Appendix D Notes on accessibility

Special attention has been paid to make this HTML version as accessible as possible, especially to readers using Assistive Technology (AT), such as screen readers. It has, however, not been extensively tested. If you are using it with a screen reader or Braille terminal, or are helping a student who relies on such tools (e.g., as instructor or accessibility advisor), and you have feedback please get in touch!

Navigation and styles

We have adopted the HTML style provided by BookML, developed for the Leeds mathematics department by Vincenzo Mantova. It provides a collapsible navigation menu, buttons at the top of each page to select the font size, switch between serif and sans-serif font, and black-on-white, dark-on-sepia, or light-on-dark display options.

The body of the page starts with an invisible link to skip to the beginning of the content, past the navigation sidebar and style buttons. The buttons are, in order:

  • ‘toggle sidebar’ to turn the navigation bar on or off;

  • ‘font settings’ for font size, serif or sans serif font, and light, sepia, or dark modes;

  • ‘download’ for links to download the PDF versions; and

  • ‘information about the toolbar’ for a popup that shows keyboard shortcuts for navigation.

Those keyboard shortcuts are: left and right arrow for moving to the previous and the next page, and ‘s’ to toggle the navigation sidebar.

Symbols and formulas

All logical symbols and formulas in this book are converted to MathML and displayed using MathJax. MathJax provides additional accessibility features for formulas, which are found in the MathJax context menu—activate/right click on any formula to activate it. If your screen reader does not read out formulas such as x(A(x)B(x)) you may need to activate Speech Output in the Speech submenu of the MathJax accessibility menu.

For reference, here is a table of all the symbols used in the text, how they are (probably?) pronounced, and what they are called in the text. In the rightmost column we provide a suggested way to enter them using ASCII characters, if inserting special symbols (in a homework assignment or email to your instructor, say) is not an option.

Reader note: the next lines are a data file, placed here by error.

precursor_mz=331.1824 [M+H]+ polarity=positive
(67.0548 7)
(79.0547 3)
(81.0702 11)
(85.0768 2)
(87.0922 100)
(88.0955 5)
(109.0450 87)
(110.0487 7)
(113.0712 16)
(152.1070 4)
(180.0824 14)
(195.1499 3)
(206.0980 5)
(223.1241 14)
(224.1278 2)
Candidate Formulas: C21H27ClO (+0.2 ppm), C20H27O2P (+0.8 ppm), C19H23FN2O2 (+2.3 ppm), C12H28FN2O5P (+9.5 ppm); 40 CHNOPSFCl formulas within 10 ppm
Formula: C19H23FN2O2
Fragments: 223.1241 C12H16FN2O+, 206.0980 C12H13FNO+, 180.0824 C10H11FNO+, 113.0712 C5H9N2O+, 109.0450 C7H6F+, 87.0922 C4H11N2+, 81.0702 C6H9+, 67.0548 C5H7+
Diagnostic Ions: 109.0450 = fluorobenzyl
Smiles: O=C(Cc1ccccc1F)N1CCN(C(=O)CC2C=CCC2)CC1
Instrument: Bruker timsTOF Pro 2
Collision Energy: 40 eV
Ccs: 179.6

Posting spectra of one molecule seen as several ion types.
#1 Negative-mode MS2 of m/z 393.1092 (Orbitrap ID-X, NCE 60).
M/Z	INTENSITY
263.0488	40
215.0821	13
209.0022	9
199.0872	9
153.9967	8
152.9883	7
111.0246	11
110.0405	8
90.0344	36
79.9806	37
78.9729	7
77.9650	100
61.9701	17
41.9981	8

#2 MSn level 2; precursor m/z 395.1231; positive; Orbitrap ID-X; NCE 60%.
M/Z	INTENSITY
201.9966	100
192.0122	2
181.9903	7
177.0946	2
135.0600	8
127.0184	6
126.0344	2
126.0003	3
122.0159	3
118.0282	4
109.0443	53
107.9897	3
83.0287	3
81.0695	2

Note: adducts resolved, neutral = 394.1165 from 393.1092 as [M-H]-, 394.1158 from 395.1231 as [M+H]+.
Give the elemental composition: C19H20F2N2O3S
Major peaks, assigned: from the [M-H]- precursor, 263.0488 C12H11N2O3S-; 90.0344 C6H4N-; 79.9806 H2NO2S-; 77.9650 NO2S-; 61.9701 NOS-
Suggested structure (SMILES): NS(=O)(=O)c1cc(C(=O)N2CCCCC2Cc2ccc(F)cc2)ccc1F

Symbol Pronounciation Meaning ASCII equivalent
¬ not sign logical not ~ or -
or logical or \/
and logical and /\ or &
right arrow conditional -> or >
left right arrow biconditional <-> or <>
up tack contradiction _|_ or !?
for all universal quantifier A or @
there exists existential quantifier E or 3
therefore therefore :.
right tack proves |-
does not prove does not prove |/-
true entails |=
not true does not entail |/=
white square necessary []
white diamond possible <>

Subscripts should be pronounced by screen readers, although if the subscript is a number, they may not be. They can be represented by an underline, e.g., A2 as A_2.

The expressions ‘blank’ and ‘if⁠f’ (‘if’ with two ‘f’s) are used throughout the textbook. In the HTML version, ‘blank’ includes an invisible spelled-out word ‘blank’ which screen readers should read out loud. The abbreviation ‘if⁠f’ is short for ‘if and only if’. In the HTML version it is coded using an invisible zero-space word joiner character which should make screen readers pronounce ‘if⁠f’ as ‘if-eff’.


The natural deduction proofs in parts IV, VII and VIII use vertical lines to indicate where subproofs start and end. Such vertical lines extend from the assumption line of the subproof to its last line and are displayed between the line numbers and the formulas in any given line. This makes proofs a special challenge for users with low vision or complete loss of vision.

To make these proofs accessible in this HTML version, proofs are coded as tables. Each table line has four columns: the line number, a subproof level indicator, a formula, and a justification. The subproof level indicator is a number recording how many nested subproofs the current line is contained in. It is 0 if the line is not contained in a subproof, 1 if it is in a subproof, 2 if it is in a subproof nested within another subproof, and so on. When reading out a subproof level indicator, screen readers should also announce if a subproof has just been closed on the previous line, and when a new subproof starts. The table header rows and subproof level indicators are hidden so that proofs visually appear as in the printed text.

Here is an example of such a proof:

Line number
Subproof level
open subproof, 1
open subproof, 2
I 5
close subproof, open subproof, 2
E 2, 7
I 8
close subproof, 1
E 4, 56, 79
close subproof, open subproof, 1
DS 11, 3
I 12
close subproof, 0
E 1, 410, 1113

It has 14 lines, with 3 premises, 2 levels of subproof nesting, and two pairs of adjacent subproofs. For instance, the subproof beginning on line 5 ends at line 6, and line 7 starts another subproof. So the subproof levels of lines 6 and 7 is the same, but lines 6 and 7 are in different subproofs. If you cannot see the subproof lines, you have to pay special attention to how the subproof level numbers change and when a formula is an assumption. A screen reader should announce line 7 as “7, close subproof, 2, open subproof, X, AS.” The abbreviations ‘ PR ’ (for ‘Premise’) and ‘ AS ’ (for ‘Assumption’) are coded in the HTML version using the ‘abbr’ tag.